Signed by 13 companies and a raft of renewable energy associations from around the world, the statement serves as an important step towards global economic recovery, one in which the “wind industry is a key partner for governments, and is ready to make an important and long-lasting contribution to economic recovery.”
“The COVID-19 pandemic has had unprecedented social and economic impact around the world, and how we recover from the crisis depends on the actions that we all take over the coming months,” said Ben Backwell, CEO at GWEC. “We have the opportunity here to ‘re-build back better’, help kick-start sustainable economic recovery, and build the energy infrastructure of the future.”
“Young people in particular will bear the financial, social, health and environmental costs of the stimulus plans now being designed, and carry the debt associated with this spending, so we must make sure they are able to benefit from today’s decisions.
At the same time, governments should establish a principle of “no harm” for economic stimulus spending and ensure that this does go to reviving fossil fuel industries which need to be phased out to achieve the energy transition and head off the threat of dangerous and irreversible climate change.”
Highlighting the wind energy sector’s recent growth figures – which saw over $US652 billion ($A1.01 billion) in investments generated between 2015 and 2019 – and a possible goal of ramping wind capacity up to over 2TW by 2030 serving to create additional annual investment of $US207 billion ($A321 billion), the potential recovery role that the wind energy sector could play, amongst the renewables sector as a whole, is absolutely vital.
Conversely, the statement calls on governments to disincentivise investments in “polluting, expensive, and ageing fossil fuel assets by introducing pricing mechanisms which reflect the true economic, social, environmental, and health costs of fossil fuel generation and completely phase-out of fossil-fuel subsidies.”
“Wind energy is competitive around the world. We are not asking for a bail-out, but we do need a level playing field,” the statement continues, adding that it “is vital that governments focus public funding on assets and infrastructure that will facilitate and accelerate our transition to a low carbon future.”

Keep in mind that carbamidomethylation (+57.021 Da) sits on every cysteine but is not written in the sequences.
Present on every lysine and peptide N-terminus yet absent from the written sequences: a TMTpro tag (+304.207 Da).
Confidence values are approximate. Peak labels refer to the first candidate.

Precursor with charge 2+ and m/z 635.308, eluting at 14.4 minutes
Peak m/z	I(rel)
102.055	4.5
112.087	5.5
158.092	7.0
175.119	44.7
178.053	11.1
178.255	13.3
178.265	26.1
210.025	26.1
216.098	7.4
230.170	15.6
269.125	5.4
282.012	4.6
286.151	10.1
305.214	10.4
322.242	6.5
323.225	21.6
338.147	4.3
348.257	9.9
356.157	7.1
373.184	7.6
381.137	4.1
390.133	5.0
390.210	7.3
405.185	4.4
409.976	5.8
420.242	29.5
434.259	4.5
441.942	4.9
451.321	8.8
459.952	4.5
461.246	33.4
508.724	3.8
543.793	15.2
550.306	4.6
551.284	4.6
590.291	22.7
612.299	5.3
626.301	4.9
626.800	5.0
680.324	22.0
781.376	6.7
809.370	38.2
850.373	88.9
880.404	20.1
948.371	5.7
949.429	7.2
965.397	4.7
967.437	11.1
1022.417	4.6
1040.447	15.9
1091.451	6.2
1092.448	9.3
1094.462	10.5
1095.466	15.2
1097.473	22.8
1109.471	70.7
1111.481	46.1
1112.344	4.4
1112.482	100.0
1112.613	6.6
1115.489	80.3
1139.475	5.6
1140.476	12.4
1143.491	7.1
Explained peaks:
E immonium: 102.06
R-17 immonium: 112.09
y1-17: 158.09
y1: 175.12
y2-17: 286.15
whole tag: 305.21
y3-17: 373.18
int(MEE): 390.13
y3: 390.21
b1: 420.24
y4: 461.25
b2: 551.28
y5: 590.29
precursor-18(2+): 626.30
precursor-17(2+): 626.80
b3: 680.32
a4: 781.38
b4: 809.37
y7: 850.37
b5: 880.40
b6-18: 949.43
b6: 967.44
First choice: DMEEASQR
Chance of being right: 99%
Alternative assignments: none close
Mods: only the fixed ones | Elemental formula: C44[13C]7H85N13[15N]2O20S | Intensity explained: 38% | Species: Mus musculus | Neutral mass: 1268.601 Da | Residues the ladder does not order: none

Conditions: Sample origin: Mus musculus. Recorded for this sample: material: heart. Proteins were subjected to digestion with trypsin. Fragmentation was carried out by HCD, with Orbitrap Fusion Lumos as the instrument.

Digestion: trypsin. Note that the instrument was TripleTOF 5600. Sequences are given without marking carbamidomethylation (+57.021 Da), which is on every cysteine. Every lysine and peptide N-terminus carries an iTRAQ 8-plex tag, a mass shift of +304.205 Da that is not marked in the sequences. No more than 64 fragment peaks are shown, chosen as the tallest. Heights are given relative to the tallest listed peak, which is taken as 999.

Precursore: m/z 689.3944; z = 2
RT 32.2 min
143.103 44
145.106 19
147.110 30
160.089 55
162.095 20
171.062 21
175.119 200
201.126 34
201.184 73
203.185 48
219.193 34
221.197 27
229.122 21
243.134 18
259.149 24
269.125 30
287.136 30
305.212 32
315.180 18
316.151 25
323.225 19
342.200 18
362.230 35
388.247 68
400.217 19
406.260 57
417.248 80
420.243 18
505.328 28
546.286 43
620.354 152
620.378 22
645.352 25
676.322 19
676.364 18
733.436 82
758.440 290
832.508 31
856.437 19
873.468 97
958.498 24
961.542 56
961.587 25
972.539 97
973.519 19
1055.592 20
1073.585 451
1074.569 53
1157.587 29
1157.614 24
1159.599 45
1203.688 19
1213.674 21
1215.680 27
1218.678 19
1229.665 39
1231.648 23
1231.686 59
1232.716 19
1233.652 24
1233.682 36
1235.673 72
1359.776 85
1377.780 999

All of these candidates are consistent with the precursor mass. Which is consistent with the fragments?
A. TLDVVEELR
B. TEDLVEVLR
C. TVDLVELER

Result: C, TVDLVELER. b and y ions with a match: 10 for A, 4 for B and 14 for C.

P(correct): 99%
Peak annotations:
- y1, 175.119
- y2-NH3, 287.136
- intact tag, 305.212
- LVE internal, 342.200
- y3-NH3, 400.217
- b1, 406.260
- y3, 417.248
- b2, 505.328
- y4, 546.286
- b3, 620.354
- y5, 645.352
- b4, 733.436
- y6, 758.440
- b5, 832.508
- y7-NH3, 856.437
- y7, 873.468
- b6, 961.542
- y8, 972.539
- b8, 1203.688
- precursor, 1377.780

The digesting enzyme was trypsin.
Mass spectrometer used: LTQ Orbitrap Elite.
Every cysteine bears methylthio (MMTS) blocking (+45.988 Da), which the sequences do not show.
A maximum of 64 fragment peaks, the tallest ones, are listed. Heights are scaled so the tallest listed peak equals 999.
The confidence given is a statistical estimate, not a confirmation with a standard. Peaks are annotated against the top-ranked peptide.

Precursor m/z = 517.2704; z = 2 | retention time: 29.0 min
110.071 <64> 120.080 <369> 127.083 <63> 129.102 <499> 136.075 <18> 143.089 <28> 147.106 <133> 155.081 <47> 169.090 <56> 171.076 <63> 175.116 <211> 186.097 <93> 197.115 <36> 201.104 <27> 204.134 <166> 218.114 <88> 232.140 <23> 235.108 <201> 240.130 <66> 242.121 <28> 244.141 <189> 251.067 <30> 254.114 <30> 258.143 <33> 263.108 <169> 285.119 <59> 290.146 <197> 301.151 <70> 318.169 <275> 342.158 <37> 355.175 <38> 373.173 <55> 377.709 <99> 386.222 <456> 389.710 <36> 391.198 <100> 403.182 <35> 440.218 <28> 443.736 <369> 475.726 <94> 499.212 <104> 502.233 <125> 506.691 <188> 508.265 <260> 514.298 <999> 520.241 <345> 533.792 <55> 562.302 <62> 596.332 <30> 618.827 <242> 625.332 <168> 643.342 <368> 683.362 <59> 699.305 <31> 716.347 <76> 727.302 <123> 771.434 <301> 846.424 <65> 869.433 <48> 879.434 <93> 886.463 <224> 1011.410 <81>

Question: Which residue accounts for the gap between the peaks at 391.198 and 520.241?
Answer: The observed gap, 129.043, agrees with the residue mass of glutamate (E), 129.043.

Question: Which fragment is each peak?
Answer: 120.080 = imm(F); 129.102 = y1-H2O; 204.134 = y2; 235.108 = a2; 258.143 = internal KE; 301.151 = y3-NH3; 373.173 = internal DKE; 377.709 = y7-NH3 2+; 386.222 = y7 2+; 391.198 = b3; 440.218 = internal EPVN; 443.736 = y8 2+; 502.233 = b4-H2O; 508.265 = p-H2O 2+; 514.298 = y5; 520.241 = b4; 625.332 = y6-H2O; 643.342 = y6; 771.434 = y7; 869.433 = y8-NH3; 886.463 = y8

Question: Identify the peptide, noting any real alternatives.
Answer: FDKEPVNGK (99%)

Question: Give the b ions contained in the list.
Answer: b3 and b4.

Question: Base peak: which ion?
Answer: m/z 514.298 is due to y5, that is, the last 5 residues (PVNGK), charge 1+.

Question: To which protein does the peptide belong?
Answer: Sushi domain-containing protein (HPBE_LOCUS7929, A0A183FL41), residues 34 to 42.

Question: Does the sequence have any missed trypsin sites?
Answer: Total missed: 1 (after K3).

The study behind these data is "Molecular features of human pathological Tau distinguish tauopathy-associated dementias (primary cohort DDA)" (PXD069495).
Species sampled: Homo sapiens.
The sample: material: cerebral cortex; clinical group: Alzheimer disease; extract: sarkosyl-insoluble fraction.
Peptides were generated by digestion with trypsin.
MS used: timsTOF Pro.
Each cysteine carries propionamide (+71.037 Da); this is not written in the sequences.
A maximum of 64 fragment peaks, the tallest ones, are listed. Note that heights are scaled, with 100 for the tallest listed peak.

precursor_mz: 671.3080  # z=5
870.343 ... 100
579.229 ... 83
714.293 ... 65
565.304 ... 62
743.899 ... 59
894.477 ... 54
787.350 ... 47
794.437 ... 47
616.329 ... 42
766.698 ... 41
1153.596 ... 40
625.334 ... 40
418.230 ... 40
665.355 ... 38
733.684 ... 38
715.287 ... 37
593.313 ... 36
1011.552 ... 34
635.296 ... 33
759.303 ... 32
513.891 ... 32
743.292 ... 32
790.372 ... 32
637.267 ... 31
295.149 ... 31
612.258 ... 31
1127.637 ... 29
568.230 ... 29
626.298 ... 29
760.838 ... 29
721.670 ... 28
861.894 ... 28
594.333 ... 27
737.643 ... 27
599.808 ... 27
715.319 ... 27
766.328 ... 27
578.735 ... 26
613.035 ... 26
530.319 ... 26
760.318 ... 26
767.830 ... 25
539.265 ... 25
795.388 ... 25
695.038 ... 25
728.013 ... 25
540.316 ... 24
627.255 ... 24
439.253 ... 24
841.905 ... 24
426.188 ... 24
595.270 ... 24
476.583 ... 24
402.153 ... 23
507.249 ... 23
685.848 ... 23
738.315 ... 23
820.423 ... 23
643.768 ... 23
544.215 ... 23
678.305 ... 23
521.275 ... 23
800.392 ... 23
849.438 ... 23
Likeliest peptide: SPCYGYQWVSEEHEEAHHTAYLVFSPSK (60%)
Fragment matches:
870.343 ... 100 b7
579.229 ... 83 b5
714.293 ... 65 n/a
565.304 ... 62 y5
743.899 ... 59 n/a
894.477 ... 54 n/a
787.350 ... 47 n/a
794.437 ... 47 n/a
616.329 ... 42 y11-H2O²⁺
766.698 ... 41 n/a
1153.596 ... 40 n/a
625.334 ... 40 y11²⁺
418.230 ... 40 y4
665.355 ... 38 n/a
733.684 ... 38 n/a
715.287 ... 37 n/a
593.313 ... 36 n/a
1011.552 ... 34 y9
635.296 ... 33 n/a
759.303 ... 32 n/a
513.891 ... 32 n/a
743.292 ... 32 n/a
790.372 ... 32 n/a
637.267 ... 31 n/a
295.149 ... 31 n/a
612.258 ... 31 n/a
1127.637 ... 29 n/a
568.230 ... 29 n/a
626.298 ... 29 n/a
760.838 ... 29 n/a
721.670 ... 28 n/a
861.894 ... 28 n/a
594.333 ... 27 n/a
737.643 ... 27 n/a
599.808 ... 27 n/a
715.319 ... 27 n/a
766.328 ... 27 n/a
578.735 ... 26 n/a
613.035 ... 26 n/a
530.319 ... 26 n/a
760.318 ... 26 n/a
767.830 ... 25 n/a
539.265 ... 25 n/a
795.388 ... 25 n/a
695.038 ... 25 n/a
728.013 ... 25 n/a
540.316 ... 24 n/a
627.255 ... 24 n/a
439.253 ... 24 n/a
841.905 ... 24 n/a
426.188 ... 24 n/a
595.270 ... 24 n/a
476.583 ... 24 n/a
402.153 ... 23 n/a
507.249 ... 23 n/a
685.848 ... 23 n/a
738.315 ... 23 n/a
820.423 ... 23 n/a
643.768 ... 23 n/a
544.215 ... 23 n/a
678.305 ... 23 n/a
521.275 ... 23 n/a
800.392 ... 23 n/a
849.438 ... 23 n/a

“The long-term impact of COVID-19 depends on the political action we take now,” added Giles Dickson, CEO at WindEurope. “In Europe the Green Deal offers the route to economic recovery. Jobs, growth and sustainability – a clear vision for all countries to pursue.
Governments should align their recovery packages with climate goals and invest in the job-creating potential of onshore and offshore wind. Their economies will bounce back stronger and more resilient.”
The statement has been signed by the major corporates in the wind sector including Vestas, Siemens Gamesa, Iberdrola, Mingyang Smart Energy, MHI Vestas, Acciona, Nordex, ReNew Power, EDPR, ZF, Orsted, Goldwind, Envision as well as wind and renewable energy associations such as WindEurope, American Wind Energy Association (AWEA), Chinese Wind Energy Association (CWEA), Brazilian Wind Energy Association (ABEEolica), Mexican Wind Energy Association (AMDEE), RES4Africa, South African Wind Energy Association (SAWEA), Japan Wind Power Association (JWPA), Russian Association of Wind Power Industry (RAWI), Japan Renewable Energy Institute (REI), SER Colombia, Mongolian Wind Energy Association ( MONWEA), and the Turkish Wind Energy Association (TUREB/TWEA).